Dell Opens Forum With Focus On One Storage Channel


Dell on Monday opened its first Dell Storage Forum with a focus on spreading the message that the company wants its solution providers to focus less on selling specific storage products and more on solutions for customers.

The Dell Storage Forum, held this week in Orlando, Fla., is Dell's first channel-focused storage event, and is based on the format of the old C:Drive conference Dell inherited with its acquisition early this year of Compellent.

The C:Drive storage conference was unique in that the first couple days were devoted to channel partners, followed by a couple days focused on customers, with solution providers and customers attending together in the middle. Like C:Drive, the first couple of days of the Dell Storage Forum are focused on channel partners, with the focus shifting to end user attendees who arrive later in the week.

The Dell Storage Forum also incorporates an end user-focused event that Dell inherited its 2008 acquisition of EqualLogic.

Greg Davis, vice president and general manager for global commercial channels at Dell, told the approximately 250 channel partners attending the event that Dell's channel business has made a lot of progress over the last couple years.

For instance, Davis said, 16,000 deals were registered by channel partners in the first quarter of 2011, up about 46 percent over the same period last year. Davis also said that Dell has a total of between 1,200 and 1,300 partners at the preferred and premier levels, and that they grew their Dell business by about 100 percent between 2009 and 2010.

Dell's total channel business for 2010 grew 40 percent over 2009, Davis said. "We're happy we have a (channel) business growing much faster than the overall IT industry," he said.

Dell offered about 76,000 training courses to channel partners in 2010, and hopes to increase that figure to up to 150,000 or 200,000 in 2011, Davis said. Those training courses have resulted in Dell's top 10 partners seeing their Dell business grow a total of 126 percent over 2010, he said.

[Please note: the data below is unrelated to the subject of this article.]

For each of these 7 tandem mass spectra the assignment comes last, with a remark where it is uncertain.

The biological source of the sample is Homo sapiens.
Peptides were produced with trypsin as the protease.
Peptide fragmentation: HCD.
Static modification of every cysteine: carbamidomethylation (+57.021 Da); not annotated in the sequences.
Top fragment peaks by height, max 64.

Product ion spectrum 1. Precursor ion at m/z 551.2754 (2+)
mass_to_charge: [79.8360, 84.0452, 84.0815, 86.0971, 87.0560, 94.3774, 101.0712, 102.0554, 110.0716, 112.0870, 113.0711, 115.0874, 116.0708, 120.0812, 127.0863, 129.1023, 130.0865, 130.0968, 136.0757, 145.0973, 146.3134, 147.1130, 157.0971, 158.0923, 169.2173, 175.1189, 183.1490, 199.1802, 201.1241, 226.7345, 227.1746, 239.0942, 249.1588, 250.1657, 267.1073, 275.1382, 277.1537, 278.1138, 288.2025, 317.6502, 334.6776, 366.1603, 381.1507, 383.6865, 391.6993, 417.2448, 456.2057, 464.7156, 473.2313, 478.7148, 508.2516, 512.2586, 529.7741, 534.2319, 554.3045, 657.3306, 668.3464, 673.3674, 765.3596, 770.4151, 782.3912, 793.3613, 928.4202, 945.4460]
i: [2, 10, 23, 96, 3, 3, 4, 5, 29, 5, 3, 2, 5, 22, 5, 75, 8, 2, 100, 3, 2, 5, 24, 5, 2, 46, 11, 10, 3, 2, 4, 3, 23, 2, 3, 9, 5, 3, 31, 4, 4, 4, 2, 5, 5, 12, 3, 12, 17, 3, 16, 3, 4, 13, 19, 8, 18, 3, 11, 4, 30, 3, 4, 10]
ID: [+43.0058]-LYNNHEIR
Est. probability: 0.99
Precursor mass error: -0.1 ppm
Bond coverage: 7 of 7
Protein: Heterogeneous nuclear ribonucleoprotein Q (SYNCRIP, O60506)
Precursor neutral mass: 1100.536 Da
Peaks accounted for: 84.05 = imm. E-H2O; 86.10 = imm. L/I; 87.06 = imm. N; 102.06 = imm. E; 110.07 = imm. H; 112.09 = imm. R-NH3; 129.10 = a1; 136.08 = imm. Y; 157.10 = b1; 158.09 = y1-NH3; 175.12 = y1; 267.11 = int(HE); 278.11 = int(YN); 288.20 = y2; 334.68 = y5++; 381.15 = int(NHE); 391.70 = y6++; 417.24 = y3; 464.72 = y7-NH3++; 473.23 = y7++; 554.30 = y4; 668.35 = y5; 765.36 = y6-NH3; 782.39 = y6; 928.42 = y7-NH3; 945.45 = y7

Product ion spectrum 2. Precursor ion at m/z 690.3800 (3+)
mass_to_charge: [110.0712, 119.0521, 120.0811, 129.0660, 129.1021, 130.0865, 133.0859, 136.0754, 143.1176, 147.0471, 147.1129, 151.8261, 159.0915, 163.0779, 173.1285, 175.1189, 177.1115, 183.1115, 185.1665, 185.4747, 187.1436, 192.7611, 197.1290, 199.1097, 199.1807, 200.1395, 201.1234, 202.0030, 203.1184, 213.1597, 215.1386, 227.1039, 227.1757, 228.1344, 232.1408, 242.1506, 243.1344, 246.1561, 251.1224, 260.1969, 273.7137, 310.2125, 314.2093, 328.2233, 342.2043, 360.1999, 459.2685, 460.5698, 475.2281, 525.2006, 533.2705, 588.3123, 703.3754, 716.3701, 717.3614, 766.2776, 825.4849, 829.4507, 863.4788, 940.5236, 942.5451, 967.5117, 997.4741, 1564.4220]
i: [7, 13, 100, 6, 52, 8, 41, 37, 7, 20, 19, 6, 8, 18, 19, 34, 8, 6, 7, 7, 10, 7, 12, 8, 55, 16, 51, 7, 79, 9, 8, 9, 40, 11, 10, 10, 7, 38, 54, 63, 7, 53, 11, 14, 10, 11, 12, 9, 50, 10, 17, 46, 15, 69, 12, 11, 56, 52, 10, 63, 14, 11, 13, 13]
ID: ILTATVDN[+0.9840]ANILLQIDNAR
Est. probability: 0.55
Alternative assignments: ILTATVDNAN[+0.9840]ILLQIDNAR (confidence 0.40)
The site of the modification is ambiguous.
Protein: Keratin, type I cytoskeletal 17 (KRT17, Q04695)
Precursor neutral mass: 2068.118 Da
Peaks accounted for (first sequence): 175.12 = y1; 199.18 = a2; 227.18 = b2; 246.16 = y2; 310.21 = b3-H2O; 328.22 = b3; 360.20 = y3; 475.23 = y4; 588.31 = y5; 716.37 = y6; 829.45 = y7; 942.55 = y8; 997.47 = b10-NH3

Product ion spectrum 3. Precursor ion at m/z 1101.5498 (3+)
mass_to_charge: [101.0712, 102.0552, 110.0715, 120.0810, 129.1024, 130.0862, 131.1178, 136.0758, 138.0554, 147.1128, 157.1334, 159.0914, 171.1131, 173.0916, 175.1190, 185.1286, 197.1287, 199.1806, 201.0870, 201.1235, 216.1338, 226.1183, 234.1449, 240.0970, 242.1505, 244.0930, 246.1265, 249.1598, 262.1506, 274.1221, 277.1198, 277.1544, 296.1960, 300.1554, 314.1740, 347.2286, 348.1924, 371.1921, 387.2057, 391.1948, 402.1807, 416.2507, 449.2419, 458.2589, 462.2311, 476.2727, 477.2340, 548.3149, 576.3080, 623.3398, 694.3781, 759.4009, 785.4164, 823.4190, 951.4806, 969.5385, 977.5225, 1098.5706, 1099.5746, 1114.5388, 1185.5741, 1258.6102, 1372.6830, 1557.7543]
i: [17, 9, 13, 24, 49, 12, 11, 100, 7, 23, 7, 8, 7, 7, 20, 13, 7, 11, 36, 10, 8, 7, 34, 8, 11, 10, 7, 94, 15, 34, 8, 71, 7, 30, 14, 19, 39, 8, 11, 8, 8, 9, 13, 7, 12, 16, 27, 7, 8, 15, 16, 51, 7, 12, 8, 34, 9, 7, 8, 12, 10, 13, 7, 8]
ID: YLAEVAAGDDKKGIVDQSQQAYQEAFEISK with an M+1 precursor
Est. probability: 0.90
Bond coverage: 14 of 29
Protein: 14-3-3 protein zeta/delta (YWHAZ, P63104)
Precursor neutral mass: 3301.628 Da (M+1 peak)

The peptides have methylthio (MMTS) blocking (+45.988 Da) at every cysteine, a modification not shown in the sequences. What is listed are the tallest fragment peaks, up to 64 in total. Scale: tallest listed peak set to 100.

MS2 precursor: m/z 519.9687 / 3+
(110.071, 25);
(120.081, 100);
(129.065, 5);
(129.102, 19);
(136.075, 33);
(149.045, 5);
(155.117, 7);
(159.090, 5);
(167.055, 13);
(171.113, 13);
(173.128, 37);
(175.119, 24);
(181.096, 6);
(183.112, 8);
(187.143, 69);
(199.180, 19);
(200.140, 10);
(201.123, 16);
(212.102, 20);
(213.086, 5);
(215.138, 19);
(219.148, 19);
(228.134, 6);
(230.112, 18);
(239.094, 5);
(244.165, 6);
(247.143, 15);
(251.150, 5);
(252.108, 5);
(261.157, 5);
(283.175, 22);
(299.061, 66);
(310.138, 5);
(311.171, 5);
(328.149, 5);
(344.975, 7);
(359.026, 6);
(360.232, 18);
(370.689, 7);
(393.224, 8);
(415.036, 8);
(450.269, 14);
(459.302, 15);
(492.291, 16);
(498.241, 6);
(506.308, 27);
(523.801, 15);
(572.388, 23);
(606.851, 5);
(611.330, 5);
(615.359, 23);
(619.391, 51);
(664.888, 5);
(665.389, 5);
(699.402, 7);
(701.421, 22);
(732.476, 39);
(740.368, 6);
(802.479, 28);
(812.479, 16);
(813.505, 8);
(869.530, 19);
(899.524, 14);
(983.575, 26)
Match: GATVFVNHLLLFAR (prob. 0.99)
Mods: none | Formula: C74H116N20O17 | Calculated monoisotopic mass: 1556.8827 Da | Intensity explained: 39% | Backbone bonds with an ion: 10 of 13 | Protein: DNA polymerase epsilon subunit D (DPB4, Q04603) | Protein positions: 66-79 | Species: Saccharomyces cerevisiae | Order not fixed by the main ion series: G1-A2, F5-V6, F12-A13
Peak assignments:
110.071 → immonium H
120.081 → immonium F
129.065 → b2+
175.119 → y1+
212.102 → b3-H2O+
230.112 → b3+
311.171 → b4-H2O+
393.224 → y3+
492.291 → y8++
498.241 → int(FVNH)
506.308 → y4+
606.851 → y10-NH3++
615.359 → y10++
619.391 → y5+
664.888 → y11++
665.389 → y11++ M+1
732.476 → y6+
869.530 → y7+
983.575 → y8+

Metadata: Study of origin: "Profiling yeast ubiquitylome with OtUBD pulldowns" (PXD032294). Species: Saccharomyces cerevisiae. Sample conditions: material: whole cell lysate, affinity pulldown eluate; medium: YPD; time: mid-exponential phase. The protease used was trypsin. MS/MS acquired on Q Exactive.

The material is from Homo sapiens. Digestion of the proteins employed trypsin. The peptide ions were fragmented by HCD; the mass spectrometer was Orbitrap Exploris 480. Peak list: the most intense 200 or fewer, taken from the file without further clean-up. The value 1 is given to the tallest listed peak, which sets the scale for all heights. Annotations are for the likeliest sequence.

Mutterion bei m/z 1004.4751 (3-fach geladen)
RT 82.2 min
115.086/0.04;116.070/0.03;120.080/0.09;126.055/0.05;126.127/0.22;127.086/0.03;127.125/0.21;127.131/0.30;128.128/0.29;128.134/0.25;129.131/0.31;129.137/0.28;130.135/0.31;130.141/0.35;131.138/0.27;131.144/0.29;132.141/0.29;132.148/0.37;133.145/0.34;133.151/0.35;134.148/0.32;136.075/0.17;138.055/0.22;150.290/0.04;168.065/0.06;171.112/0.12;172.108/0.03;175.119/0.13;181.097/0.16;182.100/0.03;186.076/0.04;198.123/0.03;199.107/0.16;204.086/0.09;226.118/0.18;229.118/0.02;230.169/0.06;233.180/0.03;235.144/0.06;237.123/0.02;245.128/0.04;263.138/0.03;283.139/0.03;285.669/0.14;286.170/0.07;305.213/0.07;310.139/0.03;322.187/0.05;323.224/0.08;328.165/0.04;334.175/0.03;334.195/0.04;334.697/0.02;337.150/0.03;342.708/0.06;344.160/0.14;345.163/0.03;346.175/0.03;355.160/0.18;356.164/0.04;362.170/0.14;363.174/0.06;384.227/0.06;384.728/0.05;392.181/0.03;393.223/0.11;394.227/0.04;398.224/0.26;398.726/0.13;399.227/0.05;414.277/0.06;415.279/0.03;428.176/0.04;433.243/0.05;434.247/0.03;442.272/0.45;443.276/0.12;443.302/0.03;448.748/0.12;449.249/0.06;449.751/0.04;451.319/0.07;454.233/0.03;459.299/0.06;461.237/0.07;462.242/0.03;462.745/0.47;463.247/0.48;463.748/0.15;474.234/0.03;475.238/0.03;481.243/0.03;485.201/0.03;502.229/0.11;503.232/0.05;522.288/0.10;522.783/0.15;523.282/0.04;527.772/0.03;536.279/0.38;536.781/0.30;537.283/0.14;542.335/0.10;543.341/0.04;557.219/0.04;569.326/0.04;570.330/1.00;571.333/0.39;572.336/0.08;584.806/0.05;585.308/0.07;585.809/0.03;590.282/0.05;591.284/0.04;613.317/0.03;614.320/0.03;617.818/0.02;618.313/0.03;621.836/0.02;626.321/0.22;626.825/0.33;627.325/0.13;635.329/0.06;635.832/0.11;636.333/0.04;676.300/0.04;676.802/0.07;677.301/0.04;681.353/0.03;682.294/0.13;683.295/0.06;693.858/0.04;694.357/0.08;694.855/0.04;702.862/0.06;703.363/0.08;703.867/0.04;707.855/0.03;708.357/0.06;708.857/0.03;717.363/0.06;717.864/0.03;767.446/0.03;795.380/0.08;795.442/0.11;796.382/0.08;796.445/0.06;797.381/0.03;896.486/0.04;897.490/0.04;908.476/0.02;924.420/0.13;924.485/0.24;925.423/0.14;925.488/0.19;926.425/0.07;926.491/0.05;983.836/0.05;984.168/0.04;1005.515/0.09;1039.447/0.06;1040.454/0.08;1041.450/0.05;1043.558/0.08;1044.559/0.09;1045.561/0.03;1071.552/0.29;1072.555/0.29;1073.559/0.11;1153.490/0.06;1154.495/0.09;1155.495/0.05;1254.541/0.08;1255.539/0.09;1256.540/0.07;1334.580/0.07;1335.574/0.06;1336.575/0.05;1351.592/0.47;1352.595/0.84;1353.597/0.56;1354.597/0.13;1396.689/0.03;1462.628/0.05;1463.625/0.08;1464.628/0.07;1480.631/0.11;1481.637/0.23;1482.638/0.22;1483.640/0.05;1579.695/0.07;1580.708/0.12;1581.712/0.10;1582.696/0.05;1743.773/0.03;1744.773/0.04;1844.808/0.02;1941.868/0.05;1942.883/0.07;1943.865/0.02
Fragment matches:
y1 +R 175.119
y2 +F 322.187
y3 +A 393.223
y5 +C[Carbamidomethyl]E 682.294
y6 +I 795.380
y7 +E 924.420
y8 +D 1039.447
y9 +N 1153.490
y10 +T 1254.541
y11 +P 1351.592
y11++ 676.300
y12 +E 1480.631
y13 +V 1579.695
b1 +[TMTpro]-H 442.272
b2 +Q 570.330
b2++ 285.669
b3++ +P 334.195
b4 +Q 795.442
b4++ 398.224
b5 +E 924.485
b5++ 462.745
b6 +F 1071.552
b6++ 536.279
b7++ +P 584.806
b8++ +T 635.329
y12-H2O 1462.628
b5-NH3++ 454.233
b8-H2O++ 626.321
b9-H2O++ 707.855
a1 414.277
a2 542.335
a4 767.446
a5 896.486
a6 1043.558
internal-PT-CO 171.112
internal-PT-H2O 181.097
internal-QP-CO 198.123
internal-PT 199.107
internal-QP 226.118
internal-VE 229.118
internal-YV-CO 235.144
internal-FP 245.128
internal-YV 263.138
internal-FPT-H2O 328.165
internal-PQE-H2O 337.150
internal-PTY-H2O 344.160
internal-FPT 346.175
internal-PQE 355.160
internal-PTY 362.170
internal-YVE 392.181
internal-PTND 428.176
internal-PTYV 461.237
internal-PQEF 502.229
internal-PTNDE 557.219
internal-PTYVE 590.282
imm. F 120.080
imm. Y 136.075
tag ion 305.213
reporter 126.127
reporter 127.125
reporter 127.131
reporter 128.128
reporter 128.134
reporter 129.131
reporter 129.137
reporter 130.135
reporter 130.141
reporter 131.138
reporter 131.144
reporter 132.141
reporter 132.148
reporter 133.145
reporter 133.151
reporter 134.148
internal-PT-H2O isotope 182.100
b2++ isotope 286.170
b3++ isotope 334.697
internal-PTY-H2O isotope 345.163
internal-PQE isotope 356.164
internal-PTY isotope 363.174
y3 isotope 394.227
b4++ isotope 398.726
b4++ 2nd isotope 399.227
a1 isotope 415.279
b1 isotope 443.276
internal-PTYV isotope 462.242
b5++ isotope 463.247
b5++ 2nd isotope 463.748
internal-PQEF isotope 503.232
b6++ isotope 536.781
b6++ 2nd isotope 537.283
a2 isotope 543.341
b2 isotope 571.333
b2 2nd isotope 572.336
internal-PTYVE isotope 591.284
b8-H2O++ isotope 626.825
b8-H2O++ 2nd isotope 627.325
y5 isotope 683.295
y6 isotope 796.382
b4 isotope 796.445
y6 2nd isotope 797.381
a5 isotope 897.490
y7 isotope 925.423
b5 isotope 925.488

"We hope you'll see this as an opportunity to invest in your business. We want you to go back to your business and convince more people to take the training," he said.

Brian Bell, executive director of worldwide sales for Dell Compellent and a former top Compellent executive, said that Dell had an 11.4 percent storage market share in 2010, citing IDC figures.

"We want to take our unfair share of the market," Bell said.

Dell's storage strength began in late 2007, when the company unveiled a $1.4 billion bid for EqualLogic, a pioneer in the development of iSCSI storage. That bid, coming only weeks after Dell made its first concerted effort to build a channel program, gave Dell a solution provider base which was at first concerned about working with Dell but which later formed a core part of the vendor's channel.

In its other significant channel-oriented acquisition, Dell in February closed its $876 million acquisition of Compellent, a leading developer of tiered storage virtualization technology.

Now that Dell has closed its Compellent acquisition, it is time for partners to forget about specializing in one storage technology or another, Bell said.

"For many of you, you've come in with a Compellent lens, or an EqualLogic lens," he said. "We want you to expand your view."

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